The Pacman Cheatsheet That Will Make Your Life Better

Table of Contents

Here’s one for the Arch\Arch-based gang! Today I’ll be covering basic pacman commands that you need to know in order to really use pacman to its fullest potential. I’ll also be covering some more exotic/situational commands that are just helpful to know up to the plain ol’ dangerous to your system ones. Now let’s delve deep because this is a long one.

Aliasing a Command

A quick note before we jump in: pacman requires root access for most of its commands. I recommend creating an alias for pacman in your shell config file, eg, .bashrc or .zshrc. This way all you’ll need to type out is pacman instead of sudo pacman every time.

					# Add to the alias section or end of file 
# typically ~/.bashrc or ~/.zshrc

alias pacman="sudo pacman"

You can do this with pretty much any command and on any Linux distro so go nuts! On any system I use regularly, I’ll often create an update alias for updating the system without having to type out the standard fare.

					# Add to the alias section or end of file
alias update="sudo pacman -Syu"

I’ll be prefacing the commands with sudo anyway for ease of use.


pacman uses a few main ‘transactions’, the ones that we will primarily be using are: sync (-S), query (-Q), and remove (-R). All of the commands I’ll be showing you will involve at least one of them along with a few added switches to tweak their behavior. The switches share the same symbols but when combined with a parent transaction the context of it what it does changes. For example the n in -Qn is different from the n in -Rn. It will make sense once you start using the commands.

Updating and Upgrading

On any Linux system connected to the internet, you’ll want to have the most up-to-date packages and system. This can be done in 1 command with pacman:

					sudo pacman -Syu

This command tells pacman to sync the local database against the remote master server (-S), update the local cache (y) and upgrade the packages (u). You may also just specify just -Su which will upgrade all out-of-date packages, skipping updating your cache, but who wants old cache?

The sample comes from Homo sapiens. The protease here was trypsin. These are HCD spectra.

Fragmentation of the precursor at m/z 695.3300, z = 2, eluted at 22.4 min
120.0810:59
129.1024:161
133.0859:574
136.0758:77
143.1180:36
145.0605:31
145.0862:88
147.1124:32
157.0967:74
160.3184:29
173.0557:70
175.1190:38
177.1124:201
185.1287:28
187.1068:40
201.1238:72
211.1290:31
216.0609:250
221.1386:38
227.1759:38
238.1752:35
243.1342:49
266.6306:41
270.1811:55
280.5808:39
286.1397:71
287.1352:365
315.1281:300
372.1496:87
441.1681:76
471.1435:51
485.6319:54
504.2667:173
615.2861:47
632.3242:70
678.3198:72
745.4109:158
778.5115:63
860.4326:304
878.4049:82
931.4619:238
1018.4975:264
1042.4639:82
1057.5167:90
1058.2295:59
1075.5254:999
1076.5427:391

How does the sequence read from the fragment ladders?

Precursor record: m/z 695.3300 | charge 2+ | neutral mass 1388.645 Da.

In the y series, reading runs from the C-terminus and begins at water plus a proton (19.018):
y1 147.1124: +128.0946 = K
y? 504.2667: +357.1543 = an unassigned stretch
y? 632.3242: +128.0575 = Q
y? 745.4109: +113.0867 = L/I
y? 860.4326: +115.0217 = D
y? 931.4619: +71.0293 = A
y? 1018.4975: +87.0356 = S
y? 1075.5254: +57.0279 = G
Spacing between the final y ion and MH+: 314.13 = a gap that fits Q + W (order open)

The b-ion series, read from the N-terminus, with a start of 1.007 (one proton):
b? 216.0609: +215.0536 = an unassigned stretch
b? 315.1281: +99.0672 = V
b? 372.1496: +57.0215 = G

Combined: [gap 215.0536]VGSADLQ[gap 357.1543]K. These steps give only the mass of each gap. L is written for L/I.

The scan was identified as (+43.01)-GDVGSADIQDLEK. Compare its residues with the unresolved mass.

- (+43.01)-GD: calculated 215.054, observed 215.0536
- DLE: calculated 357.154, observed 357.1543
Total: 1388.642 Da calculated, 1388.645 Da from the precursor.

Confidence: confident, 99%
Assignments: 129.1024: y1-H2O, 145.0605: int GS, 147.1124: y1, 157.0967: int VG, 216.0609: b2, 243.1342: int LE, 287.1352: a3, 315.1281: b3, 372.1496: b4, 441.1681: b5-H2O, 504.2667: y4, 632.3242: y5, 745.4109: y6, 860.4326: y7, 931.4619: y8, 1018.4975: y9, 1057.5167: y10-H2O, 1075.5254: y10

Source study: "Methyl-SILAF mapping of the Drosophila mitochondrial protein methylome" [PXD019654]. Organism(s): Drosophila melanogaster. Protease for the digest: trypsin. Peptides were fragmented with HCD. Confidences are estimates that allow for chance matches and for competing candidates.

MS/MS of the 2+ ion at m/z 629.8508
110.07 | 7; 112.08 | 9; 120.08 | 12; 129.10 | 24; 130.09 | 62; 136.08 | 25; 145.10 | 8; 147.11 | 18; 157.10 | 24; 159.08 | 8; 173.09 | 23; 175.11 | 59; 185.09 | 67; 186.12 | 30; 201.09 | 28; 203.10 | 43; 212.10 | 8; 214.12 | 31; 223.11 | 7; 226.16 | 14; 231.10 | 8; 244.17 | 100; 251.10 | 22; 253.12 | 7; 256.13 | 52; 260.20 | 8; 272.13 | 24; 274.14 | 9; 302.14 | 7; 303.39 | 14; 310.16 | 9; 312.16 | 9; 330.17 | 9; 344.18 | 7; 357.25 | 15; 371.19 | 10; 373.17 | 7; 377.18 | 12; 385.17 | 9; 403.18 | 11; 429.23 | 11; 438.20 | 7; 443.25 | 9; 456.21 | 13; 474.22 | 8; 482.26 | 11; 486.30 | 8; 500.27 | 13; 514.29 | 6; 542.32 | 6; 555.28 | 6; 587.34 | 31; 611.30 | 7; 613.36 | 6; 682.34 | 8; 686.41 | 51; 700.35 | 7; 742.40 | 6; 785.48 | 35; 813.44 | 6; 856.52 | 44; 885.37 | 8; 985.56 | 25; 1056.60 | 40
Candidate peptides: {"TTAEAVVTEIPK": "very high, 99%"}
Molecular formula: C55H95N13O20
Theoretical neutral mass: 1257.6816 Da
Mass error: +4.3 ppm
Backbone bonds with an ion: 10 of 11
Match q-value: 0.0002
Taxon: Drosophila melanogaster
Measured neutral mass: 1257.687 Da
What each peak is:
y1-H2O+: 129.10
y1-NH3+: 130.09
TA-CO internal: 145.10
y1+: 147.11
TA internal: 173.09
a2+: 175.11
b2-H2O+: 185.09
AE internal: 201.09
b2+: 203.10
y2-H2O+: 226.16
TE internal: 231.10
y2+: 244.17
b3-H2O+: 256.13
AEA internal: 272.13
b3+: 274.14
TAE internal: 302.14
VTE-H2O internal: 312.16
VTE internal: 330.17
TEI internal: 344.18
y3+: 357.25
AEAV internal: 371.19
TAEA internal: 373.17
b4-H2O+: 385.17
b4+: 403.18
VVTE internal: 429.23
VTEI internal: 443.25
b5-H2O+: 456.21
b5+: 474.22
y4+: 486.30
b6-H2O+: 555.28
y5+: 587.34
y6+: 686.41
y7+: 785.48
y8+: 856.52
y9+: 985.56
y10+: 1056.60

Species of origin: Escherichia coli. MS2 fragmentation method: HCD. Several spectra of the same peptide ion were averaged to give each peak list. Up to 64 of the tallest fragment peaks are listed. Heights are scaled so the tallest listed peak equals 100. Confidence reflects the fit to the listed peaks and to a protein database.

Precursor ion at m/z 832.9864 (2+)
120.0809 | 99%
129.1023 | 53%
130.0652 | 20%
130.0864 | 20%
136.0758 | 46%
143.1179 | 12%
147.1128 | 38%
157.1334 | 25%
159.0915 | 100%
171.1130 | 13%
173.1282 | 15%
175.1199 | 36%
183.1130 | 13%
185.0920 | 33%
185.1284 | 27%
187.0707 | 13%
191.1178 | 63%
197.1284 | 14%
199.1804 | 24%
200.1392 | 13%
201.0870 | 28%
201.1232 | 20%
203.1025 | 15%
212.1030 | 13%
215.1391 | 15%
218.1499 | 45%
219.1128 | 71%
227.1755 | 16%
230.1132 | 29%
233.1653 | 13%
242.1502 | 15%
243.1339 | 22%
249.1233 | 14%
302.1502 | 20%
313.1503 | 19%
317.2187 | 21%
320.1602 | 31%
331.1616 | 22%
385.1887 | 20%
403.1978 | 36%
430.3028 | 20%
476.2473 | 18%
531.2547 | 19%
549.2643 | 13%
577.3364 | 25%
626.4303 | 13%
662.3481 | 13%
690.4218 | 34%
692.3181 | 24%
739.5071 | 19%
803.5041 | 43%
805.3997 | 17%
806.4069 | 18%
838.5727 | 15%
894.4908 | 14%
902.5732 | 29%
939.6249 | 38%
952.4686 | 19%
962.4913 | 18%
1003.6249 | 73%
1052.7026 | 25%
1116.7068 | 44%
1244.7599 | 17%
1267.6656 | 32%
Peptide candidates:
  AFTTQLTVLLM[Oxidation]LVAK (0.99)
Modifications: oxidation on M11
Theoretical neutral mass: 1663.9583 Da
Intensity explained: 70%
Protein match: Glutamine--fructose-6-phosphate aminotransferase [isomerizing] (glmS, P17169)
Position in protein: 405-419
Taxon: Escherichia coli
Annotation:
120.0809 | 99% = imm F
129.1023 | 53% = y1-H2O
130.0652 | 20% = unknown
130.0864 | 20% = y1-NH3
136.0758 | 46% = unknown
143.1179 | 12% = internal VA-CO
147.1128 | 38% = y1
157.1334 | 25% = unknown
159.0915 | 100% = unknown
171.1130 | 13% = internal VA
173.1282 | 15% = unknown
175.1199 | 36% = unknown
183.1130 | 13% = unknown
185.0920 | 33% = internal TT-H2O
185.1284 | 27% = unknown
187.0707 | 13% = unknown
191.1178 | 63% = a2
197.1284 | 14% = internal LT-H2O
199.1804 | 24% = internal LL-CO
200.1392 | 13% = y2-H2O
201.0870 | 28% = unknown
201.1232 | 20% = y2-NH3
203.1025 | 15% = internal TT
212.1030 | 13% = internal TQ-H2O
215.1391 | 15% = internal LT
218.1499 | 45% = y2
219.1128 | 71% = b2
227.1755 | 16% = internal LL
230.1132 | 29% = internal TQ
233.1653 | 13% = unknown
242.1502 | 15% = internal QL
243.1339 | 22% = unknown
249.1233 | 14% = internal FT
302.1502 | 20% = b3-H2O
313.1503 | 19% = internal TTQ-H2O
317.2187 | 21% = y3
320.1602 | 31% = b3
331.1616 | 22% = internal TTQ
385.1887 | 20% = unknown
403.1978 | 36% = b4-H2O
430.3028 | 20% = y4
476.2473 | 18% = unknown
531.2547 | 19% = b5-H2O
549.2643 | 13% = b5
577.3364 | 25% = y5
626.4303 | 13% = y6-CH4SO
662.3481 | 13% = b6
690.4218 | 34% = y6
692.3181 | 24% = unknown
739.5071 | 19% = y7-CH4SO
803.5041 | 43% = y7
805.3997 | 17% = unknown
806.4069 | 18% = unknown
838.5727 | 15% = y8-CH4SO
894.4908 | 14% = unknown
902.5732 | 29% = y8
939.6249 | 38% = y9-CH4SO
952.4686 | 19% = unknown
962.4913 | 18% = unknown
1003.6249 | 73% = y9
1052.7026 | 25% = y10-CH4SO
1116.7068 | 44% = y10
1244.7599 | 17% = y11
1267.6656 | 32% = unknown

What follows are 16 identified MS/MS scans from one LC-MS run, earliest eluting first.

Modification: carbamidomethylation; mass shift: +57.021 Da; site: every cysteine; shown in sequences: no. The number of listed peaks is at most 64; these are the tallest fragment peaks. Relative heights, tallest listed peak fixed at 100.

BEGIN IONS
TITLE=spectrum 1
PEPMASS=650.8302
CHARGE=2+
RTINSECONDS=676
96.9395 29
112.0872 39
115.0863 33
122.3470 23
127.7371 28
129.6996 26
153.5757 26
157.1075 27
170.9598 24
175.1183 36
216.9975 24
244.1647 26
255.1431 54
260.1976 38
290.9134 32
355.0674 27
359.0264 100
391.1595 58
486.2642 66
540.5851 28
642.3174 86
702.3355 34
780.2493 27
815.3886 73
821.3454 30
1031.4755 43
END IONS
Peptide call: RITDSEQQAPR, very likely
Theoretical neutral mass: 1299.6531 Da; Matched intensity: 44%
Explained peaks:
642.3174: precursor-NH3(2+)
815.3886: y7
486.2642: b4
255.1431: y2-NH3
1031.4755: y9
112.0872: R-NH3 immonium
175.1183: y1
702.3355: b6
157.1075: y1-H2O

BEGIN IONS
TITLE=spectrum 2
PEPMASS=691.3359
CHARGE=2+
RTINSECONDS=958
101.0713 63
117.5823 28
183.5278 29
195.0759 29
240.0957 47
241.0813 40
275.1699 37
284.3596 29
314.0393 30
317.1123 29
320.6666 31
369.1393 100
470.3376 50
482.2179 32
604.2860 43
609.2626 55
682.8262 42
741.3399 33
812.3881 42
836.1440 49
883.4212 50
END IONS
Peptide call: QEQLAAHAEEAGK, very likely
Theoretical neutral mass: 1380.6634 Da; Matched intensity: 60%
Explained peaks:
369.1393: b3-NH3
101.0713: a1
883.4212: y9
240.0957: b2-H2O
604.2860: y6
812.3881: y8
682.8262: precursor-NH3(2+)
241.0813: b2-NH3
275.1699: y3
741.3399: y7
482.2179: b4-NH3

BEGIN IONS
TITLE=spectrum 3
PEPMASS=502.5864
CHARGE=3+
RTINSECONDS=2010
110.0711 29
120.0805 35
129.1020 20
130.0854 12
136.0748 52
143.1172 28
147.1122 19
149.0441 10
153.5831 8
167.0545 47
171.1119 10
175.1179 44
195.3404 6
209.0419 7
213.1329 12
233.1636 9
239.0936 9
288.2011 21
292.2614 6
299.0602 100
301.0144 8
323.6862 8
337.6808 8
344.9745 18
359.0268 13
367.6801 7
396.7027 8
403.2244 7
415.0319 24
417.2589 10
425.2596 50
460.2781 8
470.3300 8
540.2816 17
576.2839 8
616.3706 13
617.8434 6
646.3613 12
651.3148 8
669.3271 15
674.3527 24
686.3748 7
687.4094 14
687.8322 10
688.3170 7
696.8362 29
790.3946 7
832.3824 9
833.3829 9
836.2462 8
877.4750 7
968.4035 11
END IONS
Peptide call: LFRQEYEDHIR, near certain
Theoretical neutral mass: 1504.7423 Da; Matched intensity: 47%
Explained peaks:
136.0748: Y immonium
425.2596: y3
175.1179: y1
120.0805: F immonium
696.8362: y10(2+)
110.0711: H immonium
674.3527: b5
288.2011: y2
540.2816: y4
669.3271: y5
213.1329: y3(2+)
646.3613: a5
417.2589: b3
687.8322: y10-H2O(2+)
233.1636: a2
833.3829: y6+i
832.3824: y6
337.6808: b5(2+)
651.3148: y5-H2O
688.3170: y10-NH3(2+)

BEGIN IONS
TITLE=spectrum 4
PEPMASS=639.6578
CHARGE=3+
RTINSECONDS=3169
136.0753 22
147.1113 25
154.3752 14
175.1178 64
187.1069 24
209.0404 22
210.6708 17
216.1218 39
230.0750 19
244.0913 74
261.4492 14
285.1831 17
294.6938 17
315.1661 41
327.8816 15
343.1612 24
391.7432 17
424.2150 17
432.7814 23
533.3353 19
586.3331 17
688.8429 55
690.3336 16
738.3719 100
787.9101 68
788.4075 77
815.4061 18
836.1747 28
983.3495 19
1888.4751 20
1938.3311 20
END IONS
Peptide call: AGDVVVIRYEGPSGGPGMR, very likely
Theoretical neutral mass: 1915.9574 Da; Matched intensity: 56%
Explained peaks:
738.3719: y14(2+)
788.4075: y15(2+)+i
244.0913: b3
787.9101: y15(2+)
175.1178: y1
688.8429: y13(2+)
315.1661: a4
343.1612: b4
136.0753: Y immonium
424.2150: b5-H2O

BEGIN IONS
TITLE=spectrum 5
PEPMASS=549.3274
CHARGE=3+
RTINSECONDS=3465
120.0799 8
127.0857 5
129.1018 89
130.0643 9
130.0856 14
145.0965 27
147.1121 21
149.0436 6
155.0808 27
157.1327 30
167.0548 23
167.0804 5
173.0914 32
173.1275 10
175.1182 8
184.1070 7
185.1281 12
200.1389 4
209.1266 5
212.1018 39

Installing packages

Now let’s install something! As you saw above, pacman uses option switches to modify its behavior. Using the -S option, along with the name of the package we want to install, is all this command needs. Like apt on Debian systems, pacman will also install the needed dependencies the packages needs to run. pacman will also list some optional dependencies that provide additional support/features.

					sudo pacman -S package

You can also chain the names of packages you want to install to get them all in one go.

					sudo pacman -S package1 package2 package3 package4

Installing a group of packages

You may also install an entire group of packages this way.

					sudo pacman -S group

For example if you were installing a desktop environment like gnome or xfce4 you’ll be shown a terminal UI that displays all the packages in that group along with an selection input where you may pick and choose which packages you want, separated by spaces.


Note: that a default of ‘all’ is not always the right choice, as packages even within the same group can conflict with each other.

pacman will let you know during installation if one package conflicts with another and will remove one of the offending packages automatically. This is likely not what you want so some manual intervention will need to be applied through the selection menu.

Situational install options

Here is a quick summary of other install commands that may prove useful in one way or another.

Option Result
-d, --nodeps
By default pacman checks if a package’s dependencies are met before it installs the package. This skips the version check, but allows the name check, specify -dd to skip all dependency checks.
Add a dummy package "package" with version "version" to satisfy dependencies. This allows you to disable a specific dependency check without completely disabling all of them like the above option.